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June 18, 2018

4/6/2018 7:21:00 AM
The blue wave continues as Dallet smashes Screnock
Voters reject conservative bid to eliminate state treasurer's office

Richard Moore
Investigative Reporter

News analysis

Wisconsin voters took a sharp turn to the left in Tuesday's election, electing the first non-incumbent liberal to the state Supreme Court in a generation and voting by a wide margin to keep the state treasurer's office, which conservatives wanted to abolish.

With all precincts reporting, Milwaukee County circuit judge Rebecca Dallet scored a decisive victory over Sauk County circuit judge Michael Screnock. Dallet won 555,196 votes to Screnock's 440,235 votes, or 56 percent to 44 percent.

The margin was even bigger for keeping the state treasurer's office. By a 61-39 percent margin, voters said no to amending the state constitution to get rid of the office that conservatives, including Gov. Scott Walker, say is obsolete.

The election offers up another stark warning to Republicans as the November general election approaches, though it isn't clear the party can do anything at this point to stop what Walker and others are calling a developing blue-wave election.

After losing 800 legislative seats during the Obama presidency, Democrats are piling up victories in special elections and other contests, and they are winning them in red states such as Alabama and in blue-collar Trump country counties, such as in Pennsylvania.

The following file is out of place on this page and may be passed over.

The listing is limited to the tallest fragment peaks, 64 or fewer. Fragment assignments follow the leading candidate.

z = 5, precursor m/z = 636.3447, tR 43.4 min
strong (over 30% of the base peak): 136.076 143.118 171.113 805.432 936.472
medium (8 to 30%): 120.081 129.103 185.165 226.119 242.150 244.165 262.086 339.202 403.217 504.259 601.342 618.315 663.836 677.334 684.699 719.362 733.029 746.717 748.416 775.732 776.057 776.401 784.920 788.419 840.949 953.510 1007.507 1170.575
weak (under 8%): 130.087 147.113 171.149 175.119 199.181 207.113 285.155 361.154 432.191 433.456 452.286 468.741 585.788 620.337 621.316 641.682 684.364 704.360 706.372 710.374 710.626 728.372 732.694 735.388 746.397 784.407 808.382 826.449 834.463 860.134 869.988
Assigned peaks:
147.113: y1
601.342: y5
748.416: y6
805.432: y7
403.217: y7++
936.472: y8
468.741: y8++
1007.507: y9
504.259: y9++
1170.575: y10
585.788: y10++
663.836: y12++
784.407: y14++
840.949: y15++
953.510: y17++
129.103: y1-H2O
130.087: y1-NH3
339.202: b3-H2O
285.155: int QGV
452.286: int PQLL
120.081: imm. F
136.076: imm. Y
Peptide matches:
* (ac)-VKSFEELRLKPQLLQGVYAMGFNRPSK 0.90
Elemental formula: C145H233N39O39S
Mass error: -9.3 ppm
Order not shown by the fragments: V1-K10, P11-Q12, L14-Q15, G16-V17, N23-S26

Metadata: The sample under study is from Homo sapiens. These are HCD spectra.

The Wisconsin high-court race was notable for its departure from recent history, too. As the Milwaukee Journal Sentinel reported, the last time a liberal won an open seat was in 1995 when justice Ann Walsh Bradley was elected.

Voters also seem satisfied to keep paying for an office that has had virtually all of its duties transferred to other agencies, showing they are not particularly in a mood for smaller government.

Gov. Scott Walker took due note of the night's implications, citing on Twitter the possibility of a potential Democratic landslide in November.

"Tonight's results show we are at risk of a #BlueWave in WI," Walker tweeted. "The Far Left is driven by anger & hatred - we must counter it with optimism & organization. Let's share our positive story with voters & win in November."

Walker, who is up for re-election and is considered vulnerable, also warned his supporters he is in the crosshairs and next on the list.

"Big government special interests flooded Wisconsin with distorted facts & misinformation," he tweeted. "Next, they'll target me and work to undo our bold reforms. We need to keep moving #WIForward & make sure a #BlueWave of outside special interest money doesn't take us backward."